Multi-Asset Perspective – June 2022


Investor sentiment toward Greater China equities improved on the back of China’s supportive policies and economic resumption.

However, inflation has started to hurt other Asian markets, and the strengthening US dollar does not bode well for emerging markets.

Key indicesYear-to-date (ending 31 May 2022)May 2022 performance
MSCI AC Asia ex-Japan Index (in USD)-12.34%0.46%
MSCI China Index (in USD)-16.73%1.18%
CSI 300 Index (in CNY)-16.95%2.08%
Hang Seng Index (in HKD)-7.59%2.15%
Taiwan Stock Exchange Index (in TWD)-7.49%1.31%
MSCI Taiwan Index (USD)-12.69%3.62%
JPM ACI China Total Return Index (in USD)-8.64%-0.52%
JPM Asia Credit Total Return Index (in USD)-8.65%-0.29%

Source: J.P. Morgan, MSCI, Morningstar, Data as of 31 May 2021

China / Hong Kong Equities

The US 10-year Treasury yield has gone back to above 3%1, and the US dollar turned stronger as some Fed members commented that they couldn’t see any reason to stop hiking interest rates in September. Together with the World Bank downgrading global GDP growth this year to 2.9%2 amid stagflation concerns, developed markets showed some weakness after a short period of a bear market rebound. However, the renminbi stabilized with no further depreciation, even as the US dollar turned stronger against most other currencies. China’s economic data for April and May was better than initially feared. First quarter earnings for internet companies also beat expectations. China’s government also released supportive signals to the internet sector. As a result, investor sentiment improved. In addition, as most cities in China have reopened and most economic activities are resuming, foreign investors also turned cautiously optimistic. China / Hong Kong equities are gradually recovering from their bottom, and given their attractive valuations, further re-rating and inflows should continue.

China A-Shares

China is counter-cyclical against the west, and A-shares are less impacted by global markets. Starting from May, the government has implemented more easing policies that have been pledged, including tax cuts, consumption stimulus, increasing credit supply, renewable energy push, and others. It is very clear that stimulating demand and economic recovery are the priorities of the government. Earnings downgrades have also bottomed. However, the weak property sector is still dragging economic recovery and actual improvement in consumption still needs time to be seen.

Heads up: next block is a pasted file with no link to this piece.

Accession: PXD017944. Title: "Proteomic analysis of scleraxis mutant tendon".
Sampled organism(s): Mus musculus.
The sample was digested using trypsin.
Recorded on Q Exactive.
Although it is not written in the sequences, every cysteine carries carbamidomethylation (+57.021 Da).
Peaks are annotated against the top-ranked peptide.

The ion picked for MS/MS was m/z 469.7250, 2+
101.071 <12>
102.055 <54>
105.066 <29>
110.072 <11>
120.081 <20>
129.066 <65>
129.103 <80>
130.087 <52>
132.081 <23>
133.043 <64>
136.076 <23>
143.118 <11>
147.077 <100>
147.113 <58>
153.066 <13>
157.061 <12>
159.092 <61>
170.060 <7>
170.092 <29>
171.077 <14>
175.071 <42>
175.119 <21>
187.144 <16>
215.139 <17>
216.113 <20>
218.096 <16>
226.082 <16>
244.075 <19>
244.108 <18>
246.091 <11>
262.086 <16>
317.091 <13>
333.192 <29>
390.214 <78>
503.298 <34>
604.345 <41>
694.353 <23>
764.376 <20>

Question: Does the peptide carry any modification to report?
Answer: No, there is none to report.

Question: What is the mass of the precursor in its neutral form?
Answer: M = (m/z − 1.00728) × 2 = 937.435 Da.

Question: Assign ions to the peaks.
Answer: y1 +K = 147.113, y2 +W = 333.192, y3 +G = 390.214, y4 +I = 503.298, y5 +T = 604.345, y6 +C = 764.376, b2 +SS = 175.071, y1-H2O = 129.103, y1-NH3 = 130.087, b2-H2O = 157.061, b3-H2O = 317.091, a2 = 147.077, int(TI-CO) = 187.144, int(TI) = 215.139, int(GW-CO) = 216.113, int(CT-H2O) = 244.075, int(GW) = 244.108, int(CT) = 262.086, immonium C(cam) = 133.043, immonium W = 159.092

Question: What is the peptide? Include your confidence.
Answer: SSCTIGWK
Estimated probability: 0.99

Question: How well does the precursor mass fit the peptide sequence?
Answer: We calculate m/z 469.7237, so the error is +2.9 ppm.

Asia ex-Japan Equities

Inflation has started to hurt some countries in Asia, such as Korea and India, where their central banks are expected to continue hiking interest rates to combat inflation. India particularly suffers from high food and energy inflation, causing consumer spending to slow. The strong US dollar has also started to affect some Southeast Asia countries. On the other hand, the improving sentiment in China’s recovery and its reopening has provided some support to Taiwan’s manufacturing sector.

Emerging Market ex-Asia Equities

The strong US dollar and recession risk in the US do not bode well for emerging market equities. The food inflation problem is hurting some emerging markets, with social instability becoming a major concern. While recession risk in the US caused industrial commodities to correct, the oil price is the only commodity that continues going up given the tight supply and decreasing inventory. Selective oil-producing emerging markets are still well supported as a result.

Japanese Equities

With Japan being sensitive to global trades and as recession risks loom, Japanese equities will likely be affected. However, we believe it will outperform the US as its export sectors benefit from its weak currency. That said, as Japan’s inflation finally hit above the 2% target3, there are concerns that the Bank of Japan may shift its policy stance on yield curve control soon as the Japanese yen continues to break the 20-year low.

Asia Investment Grade Bonds

As the market has already priced in the most hawkish scenario from the Fed, we expect the US 10-year Treasury yield to hover around 3%. With Asia countries’ CDS falling and a more positive outlook on China, credit spreads have started to stabilize or even slightly narrow. Some quality investment grade bonds have become more attractive, yielding around 4.5-6%.

Asia High Yield Bonds

With sentiment in China improving, there is some buying in Asian high yield bonds. However, as some China property bonds continue to face downgrades and negative outlooks, the China property sector remains weak. Separately, there is also some selling in Indian high yield bonds, given concerns over high inflation.

Emerging Market Debt

The strong US dollar and recession risk remain the major concerns for emerging market bond investors. CDS in some weaker emerging market countries are also rising. However, some emerging markets are benefiting from elevated energy and agricultural prices.


The strong US dollar and rising Treasury yields do not bode well for gold. Historically, however, gold is the best performing asset class under stagflation conditions. As the market has started to be concerned about stagflation, gold will likely be considered one of the best hedges in such an environment.


Multi-asset offers lower volatility compared to traditional single-asset or balanced portfolios. However, the correlation between risk assets, such as equities, credits, and commodities, has recently increased dramatically. In an uncertain environment with low yields, income becomes an essential source of return for investors.


  1. Bloomberg terminal, 20 June 2022
  2. World Bank, 7 June 2022
  3. Ministry of Public Management Japan, 26 May 2022

The author is Kelly Chung, our investment director and head of Multi-Asset.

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